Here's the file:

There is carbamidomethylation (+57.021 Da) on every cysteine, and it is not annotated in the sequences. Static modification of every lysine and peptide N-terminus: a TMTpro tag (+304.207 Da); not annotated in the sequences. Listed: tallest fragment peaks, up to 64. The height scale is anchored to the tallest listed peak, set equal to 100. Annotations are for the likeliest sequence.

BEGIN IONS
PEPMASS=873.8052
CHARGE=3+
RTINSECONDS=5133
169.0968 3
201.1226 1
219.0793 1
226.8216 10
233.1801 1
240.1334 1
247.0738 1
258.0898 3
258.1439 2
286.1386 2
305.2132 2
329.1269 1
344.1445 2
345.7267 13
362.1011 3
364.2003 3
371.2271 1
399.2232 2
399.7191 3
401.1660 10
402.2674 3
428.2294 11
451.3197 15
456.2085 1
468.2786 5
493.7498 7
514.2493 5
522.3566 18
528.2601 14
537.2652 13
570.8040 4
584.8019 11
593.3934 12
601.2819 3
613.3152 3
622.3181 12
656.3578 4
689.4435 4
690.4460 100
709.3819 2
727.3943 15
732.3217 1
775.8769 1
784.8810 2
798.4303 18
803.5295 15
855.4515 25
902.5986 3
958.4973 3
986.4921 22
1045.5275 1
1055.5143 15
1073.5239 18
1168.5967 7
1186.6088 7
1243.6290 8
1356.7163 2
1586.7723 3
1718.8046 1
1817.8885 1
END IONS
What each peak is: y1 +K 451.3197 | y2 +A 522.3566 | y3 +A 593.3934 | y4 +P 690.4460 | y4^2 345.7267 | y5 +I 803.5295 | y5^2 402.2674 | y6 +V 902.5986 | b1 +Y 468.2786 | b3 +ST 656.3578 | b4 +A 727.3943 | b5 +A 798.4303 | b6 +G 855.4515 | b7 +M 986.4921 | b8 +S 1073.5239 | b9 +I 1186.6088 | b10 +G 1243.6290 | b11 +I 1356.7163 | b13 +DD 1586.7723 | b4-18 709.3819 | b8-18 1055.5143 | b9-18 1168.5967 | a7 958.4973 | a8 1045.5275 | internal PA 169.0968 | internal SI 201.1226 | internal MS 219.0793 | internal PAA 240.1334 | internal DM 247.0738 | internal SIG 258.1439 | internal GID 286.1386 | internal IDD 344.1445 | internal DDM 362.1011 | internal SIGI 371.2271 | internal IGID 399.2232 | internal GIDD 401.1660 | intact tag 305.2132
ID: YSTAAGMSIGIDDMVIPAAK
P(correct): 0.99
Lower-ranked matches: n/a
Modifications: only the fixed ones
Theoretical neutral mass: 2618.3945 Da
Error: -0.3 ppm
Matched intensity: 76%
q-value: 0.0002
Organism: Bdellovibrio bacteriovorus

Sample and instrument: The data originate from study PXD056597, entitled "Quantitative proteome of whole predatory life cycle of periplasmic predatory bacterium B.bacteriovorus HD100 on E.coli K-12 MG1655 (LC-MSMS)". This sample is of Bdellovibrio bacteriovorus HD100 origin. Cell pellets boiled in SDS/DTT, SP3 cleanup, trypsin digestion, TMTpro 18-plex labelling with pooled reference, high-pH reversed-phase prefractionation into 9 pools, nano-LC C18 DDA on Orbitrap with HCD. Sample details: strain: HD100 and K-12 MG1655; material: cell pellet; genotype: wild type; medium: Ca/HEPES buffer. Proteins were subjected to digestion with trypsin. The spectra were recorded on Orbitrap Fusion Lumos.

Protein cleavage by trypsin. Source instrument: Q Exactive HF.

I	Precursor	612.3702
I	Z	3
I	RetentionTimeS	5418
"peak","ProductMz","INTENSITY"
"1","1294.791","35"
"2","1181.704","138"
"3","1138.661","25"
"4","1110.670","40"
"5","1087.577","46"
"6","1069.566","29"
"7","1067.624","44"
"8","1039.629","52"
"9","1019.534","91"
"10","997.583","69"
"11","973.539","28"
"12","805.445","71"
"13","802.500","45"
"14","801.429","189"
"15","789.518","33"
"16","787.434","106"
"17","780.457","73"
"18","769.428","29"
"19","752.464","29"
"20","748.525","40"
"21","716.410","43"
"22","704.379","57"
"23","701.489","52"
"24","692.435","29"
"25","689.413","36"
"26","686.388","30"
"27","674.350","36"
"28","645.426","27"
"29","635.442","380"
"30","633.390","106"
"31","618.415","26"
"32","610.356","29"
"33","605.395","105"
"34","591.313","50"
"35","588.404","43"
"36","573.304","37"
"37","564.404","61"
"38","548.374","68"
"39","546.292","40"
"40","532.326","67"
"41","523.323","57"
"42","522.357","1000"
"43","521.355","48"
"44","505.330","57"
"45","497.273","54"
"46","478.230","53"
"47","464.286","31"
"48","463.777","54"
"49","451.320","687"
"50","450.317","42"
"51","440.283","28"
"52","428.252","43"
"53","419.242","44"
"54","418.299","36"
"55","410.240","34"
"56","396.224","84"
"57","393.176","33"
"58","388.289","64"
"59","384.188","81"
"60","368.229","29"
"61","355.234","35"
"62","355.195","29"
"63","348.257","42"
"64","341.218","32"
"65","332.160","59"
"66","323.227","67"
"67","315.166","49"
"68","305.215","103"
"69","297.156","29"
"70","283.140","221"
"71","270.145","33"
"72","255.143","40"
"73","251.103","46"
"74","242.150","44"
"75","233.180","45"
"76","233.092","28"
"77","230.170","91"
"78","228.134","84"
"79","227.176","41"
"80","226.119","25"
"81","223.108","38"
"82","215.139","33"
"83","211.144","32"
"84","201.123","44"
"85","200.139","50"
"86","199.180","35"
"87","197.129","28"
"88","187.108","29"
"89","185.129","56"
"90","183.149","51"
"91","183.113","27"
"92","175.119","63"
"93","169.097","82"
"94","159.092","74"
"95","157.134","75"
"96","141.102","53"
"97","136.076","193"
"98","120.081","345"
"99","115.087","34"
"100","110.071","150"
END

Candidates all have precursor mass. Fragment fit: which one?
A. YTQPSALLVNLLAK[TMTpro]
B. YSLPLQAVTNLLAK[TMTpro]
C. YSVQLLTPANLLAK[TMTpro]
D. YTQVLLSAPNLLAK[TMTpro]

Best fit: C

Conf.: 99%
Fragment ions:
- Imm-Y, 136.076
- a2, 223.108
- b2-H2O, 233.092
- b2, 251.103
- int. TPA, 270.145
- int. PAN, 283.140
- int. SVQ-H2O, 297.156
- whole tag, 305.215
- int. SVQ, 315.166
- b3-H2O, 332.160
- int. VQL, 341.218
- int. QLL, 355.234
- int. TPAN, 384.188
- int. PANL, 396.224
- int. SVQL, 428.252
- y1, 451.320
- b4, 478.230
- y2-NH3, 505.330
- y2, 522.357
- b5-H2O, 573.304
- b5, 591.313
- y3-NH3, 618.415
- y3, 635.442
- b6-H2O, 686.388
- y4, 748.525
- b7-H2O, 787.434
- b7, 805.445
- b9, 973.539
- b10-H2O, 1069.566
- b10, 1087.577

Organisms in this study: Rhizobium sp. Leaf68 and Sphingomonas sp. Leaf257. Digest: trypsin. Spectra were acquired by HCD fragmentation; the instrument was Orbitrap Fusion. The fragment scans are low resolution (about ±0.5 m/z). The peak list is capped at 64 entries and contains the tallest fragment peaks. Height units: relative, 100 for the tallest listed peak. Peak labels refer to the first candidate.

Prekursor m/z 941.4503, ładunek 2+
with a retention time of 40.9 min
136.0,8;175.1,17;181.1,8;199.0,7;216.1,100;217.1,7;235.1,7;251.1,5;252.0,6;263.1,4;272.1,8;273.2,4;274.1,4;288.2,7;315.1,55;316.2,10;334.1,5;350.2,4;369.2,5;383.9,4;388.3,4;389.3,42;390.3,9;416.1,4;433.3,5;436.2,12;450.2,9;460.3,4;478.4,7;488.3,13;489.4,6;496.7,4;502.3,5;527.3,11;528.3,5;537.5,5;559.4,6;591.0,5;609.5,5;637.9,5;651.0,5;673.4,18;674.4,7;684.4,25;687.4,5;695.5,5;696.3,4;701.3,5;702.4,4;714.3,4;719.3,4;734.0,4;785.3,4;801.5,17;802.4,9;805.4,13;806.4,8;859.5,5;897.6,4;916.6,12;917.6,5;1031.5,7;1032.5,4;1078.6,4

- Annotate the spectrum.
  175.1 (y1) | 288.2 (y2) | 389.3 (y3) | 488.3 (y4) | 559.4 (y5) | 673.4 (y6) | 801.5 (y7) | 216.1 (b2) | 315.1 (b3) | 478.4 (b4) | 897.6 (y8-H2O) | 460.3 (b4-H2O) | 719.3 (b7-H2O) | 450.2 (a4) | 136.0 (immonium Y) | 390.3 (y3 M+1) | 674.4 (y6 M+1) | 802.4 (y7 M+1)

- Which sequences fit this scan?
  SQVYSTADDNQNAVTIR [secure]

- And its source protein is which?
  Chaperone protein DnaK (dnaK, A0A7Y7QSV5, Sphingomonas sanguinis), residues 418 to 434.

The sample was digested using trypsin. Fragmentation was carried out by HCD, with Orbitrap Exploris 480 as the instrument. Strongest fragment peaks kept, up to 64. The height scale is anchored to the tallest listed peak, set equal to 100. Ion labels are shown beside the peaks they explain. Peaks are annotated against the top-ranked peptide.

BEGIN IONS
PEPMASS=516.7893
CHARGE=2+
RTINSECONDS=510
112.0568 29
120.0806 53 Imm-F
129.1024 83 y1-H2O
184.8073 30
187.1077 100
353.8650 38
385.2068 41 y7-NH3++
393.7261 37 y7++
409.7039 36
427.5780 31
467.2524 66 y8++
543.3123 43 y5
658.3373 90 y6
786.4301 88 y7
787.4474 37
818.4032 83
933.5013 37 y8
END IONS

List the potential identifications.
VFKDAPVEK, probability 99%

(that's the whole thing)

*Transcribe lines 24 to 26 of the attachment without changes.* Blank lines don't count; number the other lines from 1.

399.7191 3
401.1660 10
402.2674 3